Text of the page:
The English economist David Ricardo (1772-1823) applied this · basic principle of division of labor · to trade between. Transferring economies. Economies should focus on what they do best because, Ricardo said, they both benefit from it.

Ricardo showed that the division of labor and specialization also has advantages for both economies if one of them can offer all products more cheaply than the other. Ricardo suggested that the more expensive producing country concentrate on the product where it has the lower cost disadvantages; because it has a "comparative advantage" there.

Ricardo's considerations represented a radical break with the foreign trade model of mercantilism, which was still represented in absolutist France until the middle of the 18th century: There it was considered worthwhile to import as little as possible and to generate large surpluses of gold and silver.



An important factor for international trade is the very different wage costs from country to country. This is accompanied by an obligation to be highly productive. Because companies only remain competitive if a high level of added value is generated in one hour of work. Decisive for the price competitiveness of a company are therefore not only the wages, but the so-called unit labor costs, which reflect how much is produced in one hour of work. With high productivity, companies can also pay relatively high wages without losing competitiveness. This competitiveness is increased if companies manage to achieve temporary monopoly profits primarily through innovations, i.e. if they offer highly specialized products for which price competitiveness plays a subordinate role: The products are bought from abroad because they are particularly good, not, because they are particularly cheap.

Labor costs in manufacturing in selected industrialized countries in 2015 (& copy Institut der deutschen Wirtschaft Cologne)
In an international comparison, Germany has high labor costs. In Europe there are still some countries ahead of Germany, but apart from the front runners Switzerland and Norway, the gap between Germany and the other high-wage countries Belgium, Denmark and Sweden is not that great. In the manufacturing industry in the countries of southern Europe, wages are much lower. In Greece the labor cost is 14.91 euros and in Portugal 11.15 euros. The accusation that Germany is gaining advantages in international competition through wage dumping does not stand up to close scrutiny. In the USA and Japan, too, wages are significantly lower than in Germany. However, employees in Germany have benefited less from the high productivity increases of the last 15 years than would have been possible: wages rose more slowly than productivity, and as a result unit labor costs fell (see below).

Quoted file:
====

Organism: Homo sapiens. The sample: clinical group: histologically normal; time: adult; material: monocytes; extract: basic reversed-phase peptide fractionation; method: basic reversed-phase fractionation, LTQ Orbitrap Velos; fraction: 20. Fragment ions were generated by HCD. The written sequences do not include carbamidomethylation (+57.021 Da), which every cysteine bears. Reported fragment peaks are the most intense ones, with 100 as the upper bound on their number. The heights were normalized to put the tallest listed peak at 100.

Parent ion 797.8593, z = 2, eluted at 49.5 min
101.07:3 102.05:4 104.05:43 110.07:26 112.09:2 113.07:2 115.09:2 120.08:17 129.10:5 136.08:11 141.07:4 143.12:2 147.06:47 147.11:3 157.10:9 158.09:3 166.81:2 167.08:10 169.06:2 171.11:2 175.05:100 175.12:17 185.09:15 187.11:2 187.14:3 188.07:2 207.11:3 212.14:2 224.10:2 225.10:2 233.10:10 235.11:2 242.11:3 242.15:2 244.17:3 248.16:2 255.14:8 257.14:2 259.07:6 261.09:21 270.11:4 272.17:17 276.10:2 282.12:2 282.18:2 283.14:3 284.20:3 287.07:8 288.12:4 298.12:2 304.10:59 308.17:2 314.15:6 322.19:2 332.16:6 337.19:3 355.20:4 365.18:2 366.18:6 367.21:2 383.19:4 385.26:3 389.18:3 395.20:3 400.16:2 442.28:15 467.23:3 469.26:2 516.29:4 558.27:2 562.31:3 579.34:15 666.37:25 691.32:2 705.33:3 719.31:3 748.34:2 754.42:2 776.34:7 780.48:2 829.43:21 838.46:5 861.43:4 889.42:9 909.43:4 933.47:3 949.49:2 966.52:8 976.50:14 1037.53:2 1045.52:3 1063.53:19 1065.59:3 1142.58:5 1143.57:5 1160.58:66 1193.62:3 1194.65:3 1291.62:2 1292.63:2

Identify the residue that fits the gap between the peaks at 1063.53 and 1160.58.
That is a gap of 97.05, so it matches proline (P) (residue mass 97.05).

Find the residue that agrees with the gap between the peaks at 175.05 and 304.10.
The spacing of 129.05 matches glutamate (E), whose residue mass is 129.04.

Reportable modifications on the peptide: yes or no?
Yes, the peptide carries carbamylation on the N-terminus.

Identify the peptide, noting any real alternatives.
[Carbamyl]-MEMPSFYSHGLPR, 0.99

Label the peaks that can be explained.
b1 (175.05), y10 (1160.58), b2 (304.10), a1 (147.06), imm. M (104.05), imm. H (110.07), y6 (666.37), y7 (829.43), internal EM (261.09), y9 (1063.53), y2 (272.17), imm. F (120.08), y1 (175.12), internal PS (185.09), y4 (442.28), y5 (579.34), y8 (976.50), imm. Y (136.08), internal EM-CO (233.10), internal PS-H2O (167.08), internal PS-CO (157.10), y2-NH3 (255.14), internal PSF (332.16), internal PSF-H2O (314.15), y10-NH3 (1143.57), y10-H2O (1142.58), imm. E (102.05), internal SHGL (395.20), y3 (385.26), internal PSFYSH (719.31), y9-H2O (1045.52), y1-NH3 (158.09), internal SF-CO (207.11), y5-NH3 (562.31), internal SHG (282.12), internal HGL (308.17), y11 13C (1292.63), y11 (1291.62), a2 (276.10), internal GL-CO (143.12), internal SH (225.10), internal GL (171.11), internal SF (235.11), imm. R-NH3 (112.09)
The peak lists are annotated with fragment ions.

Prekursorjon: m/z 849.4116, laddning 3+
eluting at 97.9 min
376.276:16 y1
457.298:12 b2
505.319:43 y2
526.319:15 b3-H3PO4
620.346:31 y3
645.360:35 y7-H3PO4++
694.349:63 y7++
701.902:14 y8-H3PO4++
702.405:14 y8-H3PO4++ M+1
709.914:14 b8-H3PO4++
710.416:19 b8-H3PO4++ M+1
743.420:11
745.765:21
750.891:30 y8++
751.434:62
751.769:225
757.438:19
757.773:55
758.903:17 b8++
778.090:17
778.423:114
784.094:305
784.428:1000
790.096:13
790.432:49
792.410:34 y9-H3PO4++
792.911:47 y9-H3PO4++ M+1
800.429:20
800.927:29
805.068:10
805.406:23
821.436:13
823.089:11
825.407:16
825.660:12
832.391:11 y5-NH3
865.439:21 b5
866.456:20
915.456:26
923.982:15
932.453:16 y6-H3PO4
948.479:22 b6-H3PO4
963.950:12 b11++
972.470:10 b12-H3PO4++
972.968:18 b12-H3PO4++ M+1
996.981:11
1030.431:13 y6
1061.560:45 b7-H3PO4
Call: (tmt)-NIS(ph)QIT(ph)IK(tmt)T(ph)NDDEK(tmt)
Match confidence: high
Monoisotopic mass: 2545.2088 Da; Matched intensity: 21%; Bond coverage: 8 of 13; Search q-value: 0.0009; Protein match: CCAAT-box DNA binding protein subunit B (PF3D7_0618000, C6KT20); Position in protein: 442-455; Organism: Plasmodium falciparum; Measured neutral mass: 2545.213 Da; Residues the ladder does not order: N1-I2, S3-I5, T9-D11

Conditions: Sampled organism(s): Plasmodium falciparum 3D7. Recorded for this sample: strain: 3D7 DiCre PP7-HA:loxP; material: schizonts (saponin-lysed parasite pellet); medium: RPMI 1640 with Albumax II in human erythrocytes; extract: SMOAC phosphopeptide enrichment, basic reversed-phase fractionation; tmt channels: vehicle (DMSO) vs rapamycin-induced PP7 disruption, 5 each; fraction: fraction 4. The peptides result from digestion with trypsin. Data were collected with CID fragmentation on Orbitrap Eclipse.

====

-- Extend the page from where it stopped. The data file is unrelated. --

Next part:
Taken in isolation, the absolute wage level says very little about the competitiveness of companies in the individual countries. Switzerland has extremely high wages, but the Swiss economy still manages to export a lot. In 2015, the value of Swiss goods and services exports was 50,400 US dollars per capita, while the comparable value for Germany of 19,500 US dollars was less than half. (Value of exports in current US dollars in relation to the number of inhabitants. World Bank data)

The decisive factor for a country's competitiveness is the wage level in relation to productivity. Unit labor costs express how much wages or salaries, including non-wage labor costs, have to be paid for a product or a service unit. The absolute wage level is therefore not decisive for the competitiveness of a company or an economy, but the ratio of wage level to productivity. This shows that unit labor costs in Germany have fallen since 1998, while they rose sharply in China, for example. Translated into the language of exchange rates, this means that Germany has devalued in real terms and China has appreciated in value, because the real exchange rate is measured by the price development of the immovable (remaining in the country) factor, and that is the labor factor.

1998 and 2015 (2010 = 100) (& copy OECD, Economic Outlook 99, Annex Tables, Table 52, on the Internet at
Despite some significant wage cuts in the wake of the nationwide economic crisis, unit labor costs in Greece are still higher than in 1998. The same applies to Italy. While unit labor costs have fallen moderately in Germany, Ireland and the USA, they have more than doubled in China between 1998 and today.

The sharp rise in wages in China could prove particularly useful for workers in the US in the coming years. Because if it is no longer so attractive to produce in China for the US market because of the higher wage costs, companies could be inclined to relocate production lines back to the USA (re-industrialization). The prerequisite for this, however, is a stable exchange rate. If, on the other hand, the dollar appreciates against the Chinese currency and a US dollar could be exchanged for relatively more renminbi, this would not have any effect.